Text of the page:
Gina Carmela Butches Up the Drag Scene in Provincetown
by Steve Desroches
Growing up in Eastham Gina Carmela felt the rigidity, and sting, of a strict gender binary. Carmela, who uses the pronouns they and them, would go to McDonald’s with their male cousin and would prefer the “boy” toy with the Happy Meal, but the fast-food chain stuck firmly to enforcing gender-specific toys. Luckily, their cousin would give them his toy. As they got older things just became more confusing and harder to navigate. While a student at Nauset Regional High School it seemed no matter what Carmela did, it was wrong. They’d be told they were too masculine, but then when they wore a skirt they were told they looked “ridiculous.” It was a constant dance to try and find the right gender expression to make everyone else happy, an exhausting and ultimately futile pursuit.
Then around the age of 15 or 16, Carmela shaved their head, deciding to set their own terms for gender expression and identity. And things began to change for the better, in part because it’s hard to make someone feel bad about themselves when one is happy with who they are in the first place. Now, at age 23, and just about to graduate from the University of Massachusetts Boston with a degree in theater, a self-confident Carmela, who identifies as genderqueer and non-binary, has already found their niche in Provincetown’s storied theatrical legacy as a burgeoning drag king.
“It wasn’t until I found the intersection of my gender identity and studying theater that I started to consider what could be done drag-kinging,” says Carmela. “I’m writing an article titled Dawning of the Drag Kings, and in it I look at why there’s no space for drag kings in Provincetown. Then I thought, ‘Why not be the person I’m looking for?’”
Exploring la vie en drag began in September 2020 for Carmela, but really took off the summer of 2021 when they began performing at Showgirls, Ryan Landry’s weekly variety show that’s become a Provincetown institution. Like so many performers before them, it gave Carmela a chance to experiment, in their case with performing as a drag king. Having lived in Provincetown for several summers driving for Arts Dune Tours, Carmela became more deeply enmeshed in the community and met David Kaplan, the co-founder and curator of the Provincetown Tennessee Williams Theater Festival. Kaplan in turn introduced Carmela to New Orleans-based burlesque performer Lefty Lucy, who was preparing the show Tennessee’s Latest Peep Show for that year’s festival. A loose retelling of A Streetcar Named Desire, in which Blanche DuBois is given more agency and control over her situation, the production needed someone to portray the brutish Stanley Kowalski. Enter Carmela, who wowed audiences with their drag-king-meets-burlesque performance, singing James Brown’s “It’s a Man’s Man’s Man’s World.”
As an actor, Carmela still needed to find the humanity in the character to make it their own. Reading the play, and referring to Marlon Brando’s performance in the 1951 film adaptation, Carmela connected to Kowalski’s emotional manipulation, showing vulnerability only when it benefited him, and constructed their performance from there. When it comes to portraying toxic masculinity, Stanley Kowalski is the Mount Everest, or perhaps it’s better to say the Death Valley, of such behavior. This was an enormous challenge and opportunity for Carmela, in this case, to create a masculinity-based villain with a comedic and playful edge.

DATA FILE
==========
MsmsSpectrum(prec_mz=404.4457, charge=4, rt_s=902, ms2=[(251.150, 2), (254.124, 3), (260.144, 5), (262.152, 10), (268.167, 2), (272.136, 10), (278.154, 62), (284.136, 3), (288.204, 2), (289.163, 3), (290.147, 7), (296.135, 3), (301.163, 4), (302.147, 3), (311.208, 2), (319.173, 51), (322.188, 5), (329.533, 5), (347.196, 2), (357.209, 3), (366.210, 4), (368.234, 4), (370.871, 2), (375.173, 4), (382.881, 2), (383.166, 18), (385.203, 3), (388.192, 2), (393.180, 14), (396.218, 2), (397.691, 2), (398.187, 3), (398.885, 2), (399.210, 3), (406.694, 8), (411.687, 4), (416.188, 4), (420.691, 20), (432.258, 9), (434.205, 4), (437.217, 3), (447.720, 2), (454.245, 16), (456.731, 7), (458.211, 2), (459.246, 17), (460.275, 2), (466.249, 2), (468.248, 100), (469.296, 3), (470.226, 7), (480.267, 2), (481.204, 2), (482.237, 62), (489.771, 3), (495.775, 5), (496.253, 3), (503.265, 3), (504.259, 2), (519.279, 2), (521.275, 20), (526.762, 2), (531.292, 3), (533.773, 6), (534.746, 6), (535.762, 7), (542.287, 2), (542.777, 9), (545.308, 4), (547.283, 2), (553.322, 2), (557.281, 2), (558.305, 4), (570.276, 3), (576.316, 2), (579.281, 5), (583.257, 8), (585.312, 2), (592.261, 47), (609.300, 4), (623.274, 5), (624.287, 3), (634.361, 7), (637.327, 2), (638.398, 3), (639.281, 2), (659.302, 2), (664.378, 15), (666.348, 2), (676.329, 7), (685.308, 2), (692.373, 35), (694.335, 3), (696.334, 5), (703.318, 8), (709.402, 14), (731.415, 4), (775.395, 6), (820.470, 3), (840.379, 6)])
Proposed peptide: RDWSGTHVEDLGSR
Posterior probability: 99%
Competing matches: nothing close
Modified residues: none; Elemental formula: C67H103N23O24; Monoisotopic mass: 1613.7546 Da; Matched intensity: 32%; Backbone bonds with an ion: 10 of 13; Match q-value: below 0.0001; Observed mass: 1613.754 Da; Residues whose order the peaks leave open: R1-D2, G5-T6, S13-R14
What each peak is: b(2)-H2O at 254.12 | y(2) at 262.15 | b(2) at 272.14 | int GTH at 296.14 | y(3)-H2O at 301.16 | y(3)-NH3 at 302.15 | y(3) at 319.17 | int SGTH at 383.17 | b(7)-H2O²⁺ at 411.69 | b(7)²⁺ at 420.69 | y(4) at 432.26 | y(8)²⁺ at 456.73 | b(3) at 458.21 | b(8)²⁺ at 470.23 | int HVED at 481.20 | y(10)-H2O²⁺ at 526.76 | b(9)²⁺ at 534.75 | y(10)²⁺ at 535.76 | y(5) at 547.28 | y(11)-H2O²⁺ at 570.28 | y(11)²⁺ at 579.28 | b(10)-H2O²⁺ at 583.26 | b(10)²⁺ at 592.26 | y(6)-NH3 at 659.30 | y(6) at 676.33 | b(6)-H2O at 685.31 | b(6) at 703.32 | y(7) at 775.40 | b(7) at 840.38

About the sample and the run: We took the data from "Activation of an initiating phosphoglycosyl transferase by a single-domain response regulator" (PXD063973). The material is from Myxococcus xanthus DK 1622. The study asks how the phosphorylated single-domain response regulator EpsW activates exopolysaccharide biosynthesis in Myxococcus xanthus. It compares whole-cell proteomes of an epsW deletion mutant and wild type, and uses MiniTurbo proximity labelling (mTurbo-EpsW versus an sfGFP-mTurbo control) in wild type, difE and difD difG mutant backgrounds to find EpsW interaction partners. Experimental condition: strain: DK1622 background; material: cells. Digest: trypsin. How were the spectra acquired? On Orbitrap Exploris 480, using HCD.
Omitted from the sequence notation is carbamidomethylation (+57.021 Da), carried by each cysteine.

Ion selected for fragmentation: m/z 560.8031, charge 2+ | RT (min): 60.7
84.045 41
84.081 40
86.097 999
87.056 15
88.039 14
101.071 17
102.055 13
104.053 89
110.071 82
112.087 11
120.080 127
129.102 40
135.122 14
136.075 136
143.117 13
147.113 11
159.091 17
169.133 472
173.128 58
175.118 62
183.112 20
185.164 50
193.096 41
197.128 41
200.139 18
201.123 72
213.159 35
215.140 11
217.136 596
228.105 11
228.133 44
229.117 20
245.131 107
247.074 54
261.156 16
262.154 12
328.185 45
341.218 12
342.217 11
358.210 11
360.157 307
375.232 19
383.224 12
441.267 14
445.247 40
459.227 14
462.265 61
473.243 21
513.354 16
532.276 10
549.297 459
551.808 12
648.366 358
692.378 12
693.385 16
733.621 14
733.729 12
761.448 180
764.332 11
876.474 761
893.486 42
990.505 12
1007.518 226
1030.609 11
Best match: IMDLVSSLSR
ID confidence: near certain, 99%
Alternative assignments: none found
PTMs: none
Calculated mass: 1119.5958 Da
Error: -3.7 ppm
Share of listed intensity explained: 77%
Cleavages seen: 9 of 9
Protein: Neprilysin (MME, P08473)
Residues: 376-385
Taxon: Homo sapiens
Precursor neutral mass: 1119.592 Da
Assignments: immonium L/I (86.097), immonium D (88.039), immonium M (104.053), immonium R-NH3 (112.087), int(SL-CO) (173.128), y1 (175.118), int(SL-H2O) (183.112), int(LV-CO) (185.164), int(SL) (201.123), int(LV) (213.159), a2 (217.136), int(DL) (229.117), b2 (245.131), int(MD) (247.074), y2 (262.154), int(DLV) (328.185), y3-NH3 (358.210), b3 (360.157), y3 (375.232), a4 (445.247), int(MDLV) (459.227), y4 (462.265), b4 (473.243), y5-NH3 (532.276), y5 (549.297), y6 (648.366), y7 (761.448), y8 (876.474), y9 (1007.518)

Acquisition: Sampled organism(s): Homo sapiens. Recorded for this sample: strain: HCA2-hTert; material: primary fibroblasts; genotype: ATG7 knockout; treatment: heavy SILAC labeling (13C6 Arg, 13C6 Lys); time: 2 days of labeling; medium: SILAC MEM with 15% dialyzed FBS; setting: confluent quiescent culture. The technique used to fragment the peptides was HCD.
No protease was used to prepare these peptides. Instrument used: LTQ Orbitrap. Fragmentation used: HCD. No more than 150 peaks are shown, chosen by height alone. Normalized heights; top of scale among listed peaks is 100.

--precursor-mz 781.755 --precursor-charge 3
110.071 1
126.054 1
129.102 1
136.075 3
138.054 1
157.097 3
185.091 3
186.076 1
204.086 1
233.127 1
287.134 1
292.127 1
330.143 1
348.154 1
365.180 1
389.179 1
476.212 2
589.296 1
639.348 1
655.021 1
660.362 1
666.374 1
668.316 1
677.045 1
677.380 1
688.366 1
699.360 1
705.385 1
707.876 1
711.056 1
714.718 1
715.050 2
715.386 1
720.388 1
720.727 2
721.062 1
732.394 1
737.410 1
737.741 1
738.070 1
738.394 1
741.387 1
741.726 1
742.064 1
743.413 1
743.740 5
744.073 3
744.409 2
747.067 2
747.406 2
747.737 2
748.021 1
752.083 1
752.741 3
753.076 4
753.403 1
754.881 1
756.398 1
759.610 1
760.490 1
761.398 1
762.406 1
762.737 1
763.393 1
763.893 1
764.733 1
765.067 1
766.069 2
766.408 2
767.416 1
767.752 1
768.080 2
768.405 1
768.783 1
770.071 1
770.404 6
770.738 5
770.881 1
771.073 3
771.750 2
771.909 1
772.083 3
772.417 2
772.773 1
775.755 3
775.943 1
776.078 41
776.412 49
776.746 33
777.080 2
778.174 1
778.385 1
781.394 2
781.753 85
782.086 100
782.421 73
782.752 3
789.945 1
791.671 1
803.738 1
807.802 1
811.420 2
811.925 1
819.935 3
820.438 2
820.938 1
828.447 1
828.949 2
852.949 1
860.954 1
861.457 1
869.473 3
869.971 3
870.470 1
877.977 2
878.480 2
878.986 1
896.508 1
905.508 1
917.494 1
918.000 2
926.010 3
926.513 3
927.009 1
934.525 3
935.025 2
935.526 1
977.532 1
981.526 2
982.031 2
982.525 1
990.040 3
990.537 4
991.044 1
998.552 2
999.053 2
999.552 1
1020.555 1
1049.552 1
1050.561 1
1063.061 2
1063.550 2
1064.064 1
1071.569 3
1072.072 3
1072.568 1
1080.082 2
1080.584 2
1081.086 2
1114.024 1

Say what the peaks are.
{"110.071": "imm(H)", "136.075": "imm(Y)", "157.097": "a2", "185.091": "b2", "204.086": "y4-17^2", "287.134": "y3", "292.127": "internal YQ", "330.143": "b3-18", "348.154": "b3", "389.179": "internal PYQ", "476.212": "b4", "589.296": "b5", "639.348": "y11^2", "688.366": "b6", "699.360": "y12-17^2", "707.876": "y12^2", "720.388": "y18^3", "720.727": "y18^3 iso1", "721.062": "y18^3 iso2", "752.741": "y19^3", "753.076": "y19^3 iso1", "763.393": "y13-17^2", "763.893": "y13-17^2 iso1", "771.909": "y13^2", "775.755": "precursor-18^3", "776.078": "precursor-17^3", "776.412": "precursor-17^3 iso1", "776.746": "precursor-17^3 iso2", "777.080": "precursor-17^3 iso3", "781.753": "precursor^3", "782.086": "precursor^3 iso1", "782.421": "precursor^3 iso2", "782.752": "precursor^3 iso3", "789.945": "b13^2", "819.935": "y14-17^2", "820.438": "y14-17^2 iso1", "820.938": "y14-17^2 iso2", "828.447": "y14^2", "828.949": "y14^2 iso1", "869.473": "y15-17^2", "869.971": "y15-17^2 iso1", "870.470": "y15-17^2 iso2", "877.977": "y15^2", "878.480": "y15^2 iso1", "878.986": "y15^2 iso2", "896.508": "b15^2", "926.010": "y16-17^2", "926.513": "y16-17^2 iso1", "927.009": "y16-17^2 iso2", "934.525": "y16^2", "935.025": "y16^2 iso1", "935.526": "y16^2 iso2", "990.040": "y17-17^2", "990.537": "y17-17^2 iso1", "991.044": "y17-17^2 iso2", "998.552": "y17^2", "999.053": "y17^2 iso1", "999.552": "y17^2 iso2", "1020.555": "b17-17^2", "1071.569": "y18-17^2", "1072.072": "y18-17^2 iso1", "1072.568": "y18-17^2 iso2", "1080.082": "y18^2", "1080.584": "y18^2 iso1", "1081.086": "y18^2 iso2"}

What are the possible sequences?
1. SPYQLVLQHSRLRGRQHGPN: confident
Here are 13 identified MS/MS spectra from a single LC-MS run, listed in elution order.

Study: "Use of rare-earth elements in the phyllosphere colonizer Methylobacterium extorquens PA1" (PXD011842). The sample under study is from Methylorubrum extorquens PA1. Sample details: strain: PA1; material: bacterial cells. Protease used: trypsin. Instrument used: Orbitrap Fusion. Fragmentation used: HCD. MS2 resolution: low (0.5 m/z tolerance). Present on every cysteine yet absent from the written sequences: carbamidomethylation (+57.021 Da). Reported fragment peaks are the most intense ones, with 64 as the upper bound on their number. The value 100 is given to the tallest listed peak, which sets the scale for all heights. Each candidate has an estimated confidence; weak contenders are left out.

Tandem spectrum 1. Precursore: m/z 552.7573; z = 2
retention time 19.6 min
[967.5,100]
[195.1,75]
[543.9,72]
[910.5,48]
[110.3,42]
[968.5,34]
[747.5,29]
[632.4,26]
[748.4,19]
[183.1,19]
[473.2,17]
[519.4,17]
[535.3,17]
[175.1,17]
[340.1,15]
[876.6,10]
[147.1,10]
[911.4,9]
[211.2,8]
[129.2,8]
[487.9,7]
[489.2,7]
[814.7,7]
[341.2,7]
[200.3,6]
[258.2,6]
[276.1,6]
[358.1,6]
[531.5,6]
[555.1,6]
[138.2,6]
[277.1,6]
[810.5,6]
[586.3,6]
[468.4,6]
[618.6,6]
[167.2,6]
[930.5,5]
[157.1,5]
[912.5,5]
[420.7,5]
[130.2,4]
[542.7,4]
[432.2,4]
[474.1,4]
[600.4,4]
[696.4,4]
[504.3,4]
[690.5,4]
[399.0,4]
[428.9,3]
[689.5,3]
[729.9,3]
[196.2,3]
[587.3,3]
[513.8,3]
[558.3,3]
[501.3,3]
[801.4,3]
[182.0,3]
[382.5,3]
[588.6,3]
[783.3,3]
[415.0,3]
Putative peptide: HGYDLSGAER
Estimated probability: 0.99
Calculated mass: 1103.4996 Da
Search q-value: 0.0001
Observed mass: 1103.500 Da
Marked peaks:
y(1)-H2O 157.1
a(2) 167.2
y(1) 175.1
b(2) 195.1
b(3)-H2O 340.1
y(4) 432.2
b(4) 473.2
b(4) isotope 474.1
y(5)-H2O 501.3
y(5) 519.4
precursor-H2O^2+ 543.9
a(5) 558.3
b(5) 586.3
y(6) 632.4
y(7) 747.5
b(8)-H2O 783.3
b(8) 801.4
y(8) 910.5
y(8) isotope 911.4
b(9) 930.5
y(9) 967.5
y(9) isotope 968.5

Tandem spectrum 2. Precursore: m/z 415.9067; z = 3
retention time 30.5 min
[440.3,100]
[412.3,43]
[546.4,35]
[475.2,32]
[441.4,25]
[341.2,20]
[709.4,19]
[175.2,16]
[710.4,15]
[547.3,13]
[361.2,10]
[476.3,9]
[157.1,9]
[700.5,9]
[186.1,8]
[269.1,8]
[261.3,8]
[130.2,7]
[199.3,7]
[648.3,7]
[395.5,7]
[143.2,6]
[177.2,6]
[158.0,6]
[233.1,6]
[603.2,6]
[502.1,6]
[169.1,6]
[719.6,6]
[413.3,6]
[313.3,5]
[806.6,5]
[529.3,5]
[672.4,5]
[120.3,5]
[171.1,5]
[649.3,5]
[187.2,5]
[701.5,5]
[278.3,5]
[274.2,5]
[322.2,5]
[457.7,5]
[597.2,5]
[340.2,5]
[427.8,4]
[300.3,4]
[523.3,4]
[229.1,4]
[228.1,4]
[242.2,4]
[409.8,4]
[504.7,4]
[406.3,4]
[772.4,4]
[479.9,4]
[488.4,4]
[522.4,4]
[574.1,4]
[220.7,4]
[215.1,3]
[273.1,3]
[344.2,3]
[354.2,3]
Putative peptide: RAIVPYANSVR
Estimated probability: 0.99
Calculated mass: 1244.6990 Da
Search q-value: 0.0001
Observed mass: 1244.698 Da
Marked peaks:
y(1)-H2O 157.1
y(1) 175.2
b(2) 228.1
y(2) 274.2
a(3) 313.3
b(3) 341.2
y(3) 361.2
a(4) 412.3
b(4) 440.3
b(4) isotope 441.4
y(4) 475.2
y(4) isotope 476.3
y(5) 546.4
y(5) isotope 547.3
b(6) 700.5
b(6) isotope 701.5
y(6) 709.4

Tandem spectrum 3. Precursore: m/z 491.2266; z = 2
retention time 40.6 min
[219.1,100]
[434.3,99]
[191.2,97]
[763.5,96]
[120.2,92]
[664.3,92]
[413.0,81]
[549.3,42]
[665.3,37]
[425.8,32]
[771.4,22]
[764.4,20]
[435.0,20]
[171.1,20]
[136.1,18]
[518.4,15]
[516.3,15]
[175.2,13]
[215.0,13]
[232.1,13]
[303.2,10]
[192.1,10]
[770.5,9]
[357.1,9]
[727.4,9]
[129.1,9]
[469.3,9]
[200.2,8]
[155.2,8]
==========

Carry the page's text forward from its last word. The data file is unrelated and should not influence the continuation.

“To perform masculinity people have to have the realization that it is drag, as for so long it’s been about femininity,” says Carmela. “It’s been about femininity as performance because it is. Because gender is a performance. But masculinity as performance is becoming more a part of drag.”
Carmela is reprising their 2021 performance as King Kowalski at this weekend’s Tennessee Williams Festival Spring Performance Gala, which includes an aggressive burlesque stripping down of clothing to communicate an assertion of power Carmela explains as men can take their shirts off in public, sometimes in a show of power, but women cannot, or more accurately are not allowed to do so. The joy in Carmela’s voice is palpable as they revel in the artistic opportunities and queer journeys available in Provincetown, a place that has pulsated with such an energy force they could feel it all the way down in Eastham growing up.
This summer Carmela plans to continue honing their drag king craft at Showgirls, now back at the Crown and Anchor. Having appeared in Landry’s holiday production of Mrs. Grinchley’s Christmas Carol last December, they’re now officially a member of the Gold Dust Orphans, Landry and company’s drag-infused theater troupe. And they’ll be doing carpentry work and driving dune tours again, where they end every excursion singing Patti Page’s 1957 hit “Old Cape Cod.”
Carmela is also at work on two separate hour-long classically Provincetown stage shows, in hopes to produce and perform them soon. Like many artists before them, it’s Provincetown that feels right to begin a career and explore a unique artistic vision. And last summer Carmela received what in other towns might be considered an insult, but here it was encouraging: After one performance at Showgirls, an enthusiastic audience member said, “You are so weird! I love it! It’s exactly why I come to Provincetown, and Showgirls. You’re just weird.”
“I took it as a big compliment,” says Carmela. “Given the history of Provincetown I know when someone calls you weird it means you’re successful.”
The Provincetown Tennessee Williams Theater Festival Spring Performance Gala is Saturday, June 4 at 3 p.m. in the Bas Relief Park on Bradford St., behind Town Hall. Tickets ($250) are available at twptown.org. For more information call 866.789.TENN.